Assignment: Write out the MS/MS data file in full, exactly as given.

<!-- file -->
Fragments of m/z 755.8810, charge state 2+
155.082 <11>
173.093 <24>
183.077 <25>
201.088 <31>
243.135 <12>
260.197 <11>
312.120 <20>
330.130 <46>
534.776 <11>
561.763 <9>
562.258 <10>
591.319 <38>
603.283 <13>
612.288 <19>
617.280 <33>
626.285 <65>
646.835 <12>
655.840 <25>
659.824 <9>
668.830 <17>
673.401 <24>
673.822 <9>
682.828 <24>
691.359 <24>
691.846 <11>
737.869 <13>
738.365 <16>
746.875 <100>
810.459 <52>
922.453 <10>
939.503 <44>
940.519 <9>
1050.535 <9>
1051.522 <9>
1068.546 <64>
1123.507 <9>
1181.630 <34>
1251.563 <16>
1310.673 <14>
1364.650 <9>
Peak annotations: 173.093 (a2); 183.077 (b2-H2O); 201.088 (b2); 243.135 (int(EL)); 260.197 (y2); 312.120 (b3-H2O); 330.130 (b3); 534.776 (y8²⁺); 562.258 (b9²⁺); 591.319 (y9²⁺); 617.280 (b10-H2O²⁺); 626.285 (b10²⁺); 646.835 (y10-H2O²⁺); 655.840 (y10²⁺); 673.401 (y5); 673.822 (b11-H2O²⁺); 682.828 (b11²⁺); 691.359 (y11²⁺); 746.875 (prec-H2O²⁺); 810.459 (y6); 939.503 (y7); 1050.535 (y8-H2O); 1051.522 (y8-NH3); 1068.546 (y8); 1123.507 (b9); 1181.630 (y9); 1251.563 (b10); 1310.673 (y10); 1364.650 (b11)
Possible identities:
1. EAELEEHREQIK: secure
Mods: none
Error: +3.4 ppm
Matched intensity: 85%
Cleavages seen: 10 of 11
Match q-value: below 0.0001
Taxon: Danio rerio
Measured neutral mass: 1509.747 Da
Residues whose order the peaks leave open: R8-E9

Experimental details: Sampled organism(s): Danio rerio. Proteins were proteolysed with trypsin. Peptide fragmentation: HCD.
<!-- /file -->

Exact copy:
Fragments of m/z 755.8810, charge state 2+
155.082 <11>
173.093 <24>
183.077 <25>
201.088 <31>
243.135 <12>
260.197 <11>
312.120 <20>
330.130 <46>
534.776 <11>
561.763 <9>
562.258 <10>
591.319 <38>
603.283 <13>
612.288 <19>
617.280 <33>
626.285 <65>
646.835 <12>
655.840 <25>
659.824 <9>
668.830 <17>
673.401 <24>
673.822 <9>
682.828 <24>
691.359 <24>
691.846 <11>
737.869 <13>
738.365 <16>
746.875 <100>
810.459 <52>
922.453 <10>
939.503 <44>
940.519 <9>
1050.535 <9>
1051.522 <9>
1068.546 <64>
1123.507 <9>
1181.630 <34>
1251.563 <16>
1310.673 <14>
1364.650 <9>
Peak annotations: 173.093 (a2); 183.077 (b2-H2O); 201.088 (b2); 243.135 (int(EL)); 260.197 (y2); 312.120 (b3-H2O); 330.130 (b3); 534.776 (y8²⁺); 562.258 (b9²⁺); 591.319 (y9²⁺); 617.280 (b10-H2O²⁺); 626.285 (b10²⁺); 646.835 (y10-H2O²⁺); 655.840 (y10²⁺); 673.401 (y5); 673.822 (b11-H2O²⁺); 682.828 (b11²⁺); 691.359 (y11²⁺); 746.875 (prec-H2O²⁺); 810.459 (y6); 939.503 (y7); 1050.535 (y8-H2O); 1051.522 (y8-NH3); 1068.546 (y8); 1123.507 (b9); 1181.630 (y9); 1251.563 (b10); 1310.673 (y10); 1364.650 (b11)
Possible identities:
1. EAELEEHREQIK: secure
Mods: none
Error: +3.4 ppm
Matched intensity: 85%
Cleavages seen: 10 of 11
Match q-value: below 0.0001
Taxon: Danio rerio
Measured neutral mass: 1509.747 Da
Residues whose order the peaks leave open: R8-E9

Experimental details: Sampled organism(s): Danio rerio. Proteins were proteolysed with trypsin. Peptide fragmentation: HCD.